8 Ways Files Get Corrupted

Data loss isn’t just about fires and theft. There are many reasons files just get broken. A corrupted file is one that is there but the data has become gibberish. For example you open up an email and instead of readable text you see something like �-t�?h�Z�O1E��-�Ca �f�E??IG�Gq+. There is often no way to recover the original information so if you don’t have a backup you’re out of luck. Here are a few common ways files get corrupted:

  1. Bad Hard Drive Sectors – Without getting into geeky tech stuff, your hard drive is broken out into little compartments called sectors. Each holds a little piece of the file. If the drive platter gets a tiny imperfection, the sector and the data it holds become corrupted
  2. Magnetic Fields – Hard drives store information magnetically and magnetic fields can scramble the information. Even weak fields can do damage over long exposure. You may not realize power cords give off small magnetic fields due to the way alternating current works. If you lay a laptop on the power cord, you might corrupt the hard drive.
  3. Viruses – Computer viruses and other malware often spread by deliberately corrupting system files to hide malicious code. This makes them hard to detect and to delete.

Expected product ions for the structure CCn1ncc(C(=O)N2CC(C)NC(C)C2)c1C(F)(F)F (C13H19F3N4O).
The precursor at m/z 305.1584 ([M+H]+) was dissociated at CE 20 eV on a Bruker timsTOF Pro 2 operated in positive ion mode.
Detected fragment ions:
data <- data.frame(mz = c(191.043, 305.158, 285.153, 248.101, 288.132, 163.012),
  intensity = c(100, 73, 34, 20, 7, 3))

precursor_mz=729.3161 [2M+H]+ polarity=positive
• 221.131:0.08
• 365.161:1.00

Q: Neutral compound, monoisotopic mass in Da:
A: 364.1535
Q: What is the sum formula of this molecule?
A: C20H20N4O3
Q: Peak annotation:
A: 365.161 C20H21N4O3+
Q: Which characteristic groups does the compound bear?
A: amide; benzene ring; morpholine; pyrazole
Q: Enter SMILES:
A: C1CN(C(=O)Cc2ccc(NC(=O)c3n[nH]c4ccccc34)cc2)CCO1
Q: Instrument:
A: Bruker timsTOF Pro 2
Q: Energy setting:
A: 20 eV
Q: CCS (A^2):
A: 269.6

4. Software Crashes – If an application crashes while saving then the save file is usually corrupted. Some applications such as Microsoft Office save temporary files while you work so that they can recover most or all of your recent work after a crash.
  5. Pranks – This is also known as the “Little Brother Effect”. You know, your kid brother decides it would be really funny to change your resume to say you love My Little Pony and have been collecting your toenail clippings for twenty years. Hysterical…until you realize you sent out a hundred of those resumes.
  6. User Error – You save over an existing file, or you make changes and save them only to realize the old version was better. The original is gone now so you have to meticulously rebuild unless you had a backup.
  7. Accidental Deletions – Not technically corruption, but a deleted file is just as useless as a corrupt one. You aggressively clean house on your hard drive to create space and realize later you deleted some rarely-used but essential files. Today’s operating systems give you a safety net such as Windows’ Recycle Bin, but if you emptied the bin or waited too long then the deleted file is gone.
  8. Gremlins – Sometimes files get corrupted for no apparent reason. The hard drive is fine. No viruses detected. The software didn’t crash. The file just didn’t write correctly.

These are just a few ways files get corrupted. When you add the danger of losing your data to fire, theft, natural disaster and zombie uprising it’s amazing any of our data survives! Online backups are the best method of protecting vital information.